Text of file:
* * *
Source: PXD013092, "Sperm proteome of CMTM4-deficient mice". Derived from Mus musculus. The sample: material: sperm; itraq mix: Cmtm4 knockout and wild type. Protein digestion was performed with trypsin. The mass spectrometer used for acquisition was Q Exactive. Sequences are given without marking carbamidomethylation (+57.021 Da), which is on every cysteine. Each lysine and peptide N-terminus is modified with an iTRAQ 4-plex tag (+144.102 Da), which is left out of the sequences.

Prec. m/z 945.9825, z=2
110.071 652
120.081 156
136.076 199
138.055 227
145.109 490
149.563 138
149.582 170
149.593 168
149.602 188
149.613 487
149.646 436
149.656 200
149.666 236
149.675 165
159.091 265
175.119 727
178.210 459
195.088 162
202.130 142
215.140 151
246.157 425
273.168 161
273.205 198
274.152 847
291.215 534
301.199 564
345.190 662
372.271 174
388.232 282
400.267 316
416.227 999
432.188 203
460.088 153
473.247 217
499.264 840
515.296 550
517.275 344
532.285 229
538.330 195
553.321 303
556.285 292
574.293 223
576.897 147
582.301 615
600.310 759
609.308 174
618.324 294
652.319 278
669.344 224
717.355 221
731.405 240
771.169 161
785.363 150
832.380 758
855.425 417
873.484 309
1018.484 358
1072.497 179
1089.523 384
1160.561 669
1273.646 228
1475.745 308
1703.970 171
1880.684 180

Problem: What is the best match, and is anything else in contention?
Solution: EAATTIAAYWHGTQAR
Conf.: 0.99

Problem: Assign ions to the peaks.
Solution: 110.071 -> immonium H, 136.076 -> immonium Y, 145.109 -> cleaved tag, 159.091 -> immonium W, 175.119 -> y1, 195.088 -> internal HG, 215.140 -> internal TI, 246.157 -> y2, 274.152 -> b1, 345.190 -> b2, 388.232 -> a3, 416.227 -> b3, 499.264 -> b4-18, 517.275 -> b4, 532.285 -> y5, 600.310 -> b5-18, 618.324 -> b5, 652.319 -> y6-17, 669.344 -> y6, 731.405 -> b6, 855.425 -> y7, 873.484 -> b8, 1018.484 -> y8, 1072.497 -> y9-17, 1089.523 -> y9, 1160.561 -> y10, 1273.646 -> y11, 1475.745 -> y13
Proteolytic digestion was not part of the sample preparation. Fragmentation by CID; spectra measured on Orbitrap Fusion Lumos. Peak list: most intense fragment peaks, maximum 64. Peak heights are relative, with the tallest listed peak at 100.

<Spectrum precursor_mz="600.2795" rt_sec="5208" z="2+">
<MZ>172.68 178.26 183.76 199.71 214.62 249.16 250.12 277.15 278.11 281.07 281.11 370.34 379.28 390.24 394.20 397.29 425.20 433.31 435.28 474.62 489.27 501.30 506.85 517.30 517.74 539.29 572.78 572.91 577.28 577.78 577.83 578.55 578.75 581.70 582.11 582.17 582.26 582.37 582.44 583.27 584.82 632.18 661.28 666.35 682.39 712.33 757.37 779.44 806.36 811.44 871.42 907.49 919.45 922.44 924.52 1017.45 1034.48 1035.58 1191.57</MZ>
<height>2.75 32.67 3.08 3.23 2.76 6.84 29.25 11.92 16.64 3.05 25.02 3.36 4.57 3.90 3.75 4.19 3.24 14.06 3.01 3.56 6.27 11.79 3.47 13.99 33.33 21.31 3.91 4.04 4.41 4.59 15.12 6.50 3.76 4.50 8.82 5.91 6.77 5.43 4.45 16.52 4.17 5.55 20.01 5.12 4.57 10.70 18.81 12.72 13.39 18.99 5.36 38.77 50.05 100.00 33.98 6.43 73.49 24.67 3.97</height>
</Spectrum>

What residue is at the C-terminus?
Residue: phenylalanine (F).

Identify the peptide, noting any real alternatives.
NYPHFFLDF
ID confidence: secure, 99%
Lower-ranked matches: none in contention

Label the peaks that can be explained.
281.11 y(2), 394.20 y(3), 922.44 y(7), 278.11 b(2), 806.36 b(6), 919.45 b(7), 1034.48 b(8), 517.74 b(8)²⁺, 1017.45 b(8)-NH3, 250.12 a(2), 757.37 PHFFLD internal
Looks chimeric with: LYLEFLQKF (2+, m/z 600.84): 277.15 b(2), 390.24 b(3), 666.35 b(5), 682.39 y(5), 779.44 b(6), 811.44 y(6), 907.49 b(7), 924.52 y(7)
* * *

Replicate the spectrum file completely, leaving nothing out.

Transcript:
Source: PXD013092, "Sperm proteome of CMTM4-deficient mice". Derived from Mus musculus. The sample: material: sperm; itraq mix: Cmtm4 knockout and wild type. Protein digestion was performed with trypsin. The mass spectrometer used for acquisition was Q Exactive. Sequences are given without marking carbamidomethylation (+57.021 Da), which is on every cysteine. Each lysine and peptide N-terminus is modified with an iTRAQ 4-plex tag (+144.102 Da), which is left out of the sequences.

Prec. m/z 945.9825, z=2
110.071 652
120.081 156
136.076 199
138.055 227
145.109 490
149.563 138
149.582 170
149.593 168
149.602 188
149.613 487
149.646 436
149.656 200
149.666 236
149.675 165
159.091 265
175.119 727
178.210 459
195.088 162
202.130 142
215.140 151
246.157 425
273.168 161
273.205 198
274.152 847
291.215 534
301.199 564
345.190 662
372.271 174
388.232 282
400.267 316
416.227 999
432.188 203
460.088 153
473.247 217
499.264 840
515.296 550
517.275 344
532.285 229
538.330 195
553.321 303
556.285 292
574.293 223
576.897 147
582.301 615
600.310 759
609.308 174
618.324 294
652.319 278
669.344 224
717.355 221
731.405 240
771.169 161
785.363 150
832.380 758
855.425 417
873.484 309
1018.484 358
1072.497 179
1089.523 384
1160.561 669
1273.646 228
1475.745 308
1703.970 171
1880.684 180

Problem: What is the best match, and is anything else in contention?
Solution: EAATTIAAYWHGTQAR
Conf.: 0.99

Problem: Assign ions to the peaks.
Solution: 110.071 -> immonium H, 136.076 -> immonium Y, 145.109 -> cleaved tag, 159.091 -> immonium W, 175.119 -> y1, 195.088 -> internal HG, 215.140 -> internal TI, 246.157 -> y2, 274.152 -> b1, 345.190 -> b2, 388.232 -> a3, 416.227 -> b3, 499.264 -> b4-18, 517.275 -> b4, 532.285 -> y5, 600.310 -> b5-18, 618.324 -> b5, 652.319 -> y6-17, 669.344 -> y6, 731.405 -> b6, 855.425 -> y7, 873.484 -> b8, 1018.484 -> y8, 1072.497 -> y9-17, 1089.523 -> y9, 1160.561 -> y10, 1273.646 -> y11, 1475.745 -> y13
Proteolytic digestion was not part of the sample preparation. Fragmentation by CID; spectra measured on Orbitrap Fusion Lumos. Peak list: most intense fragment peaks, maximum 64. Peak heights are relative, with the tallest listed peak at 100.

<Spectrum precursor_mz="600.2795" rt_sec="5208" z="2+">
<MZ>172.68 178.26 183.76 199.71 214.62 249.16 250.12 277.15 278.11 281.07 281.11 370.34 379.28 390.24 394.20 397.29 425.20 433.31 435.28 474.62 489.27 501.30 506.85 517.30 517.74 539.29 572.78 572.91 577.28 577.78 577.83 578.55 578.75 581.70 582.11 582.17 582.26 582.37 582.44 583.27 584.82 632.18 661.28 666.35 682.39 712.33 757.37 779.44 806.36 811.44 871.42 907.49 919.45 922.44 924.52 1017.45 1034.48 1035.58 1191.57</MZ>
<height>2.75 32.67 3.08 3.23 2.76 6.84 29.25 11.92 16.64 3.05 25.02 3.36 4.57 3.90 3.75 4.19 3.24 14.06 3.01 3.56 6.27 11.79 3.47 13.99 33.33 21.31 3.91 4.04 4.41 4.59 15.12 6.50 3.76 4.50 8.82 5.91 6.77 5.43 4.45 16.52 4.17 5.55 20.01 5.12 4.57 10.70 18.81 12.72 13.39 18.99 5.36 38.77 50.05 100.00 33.98 6.43 73.49 24.67 3.97</height>
</Spectrum>

What residue is at the C-terminus?
Residue: phenylalanine (F).

Identify the peptide, noting any real alternatives.
NYPHFFLDF
ID confidence: secure, 99%
Lower-ranked matches: none in contention

Label the peaks that can be explained.
281.11 y(2), 394.20 y(3), 922.44 y(7), 278.11 b(2), 806.36 b(6), 919.45 b(7), 1034.48 b(8), 517.74 b(8)²⁺, 1017.45 b(8)-NH3, 250.12 a(2), 757.37 PHFFLD internal
Looks chimeric with: LYLEFLQKF (2+, m/z 600.84): 277.15 b(2), 390.24 b(3), 666.35 b(5), 682.39 y(5), 779.44 b(6), 811.44 y(6), 907.49 b(7), 924.52 y(7)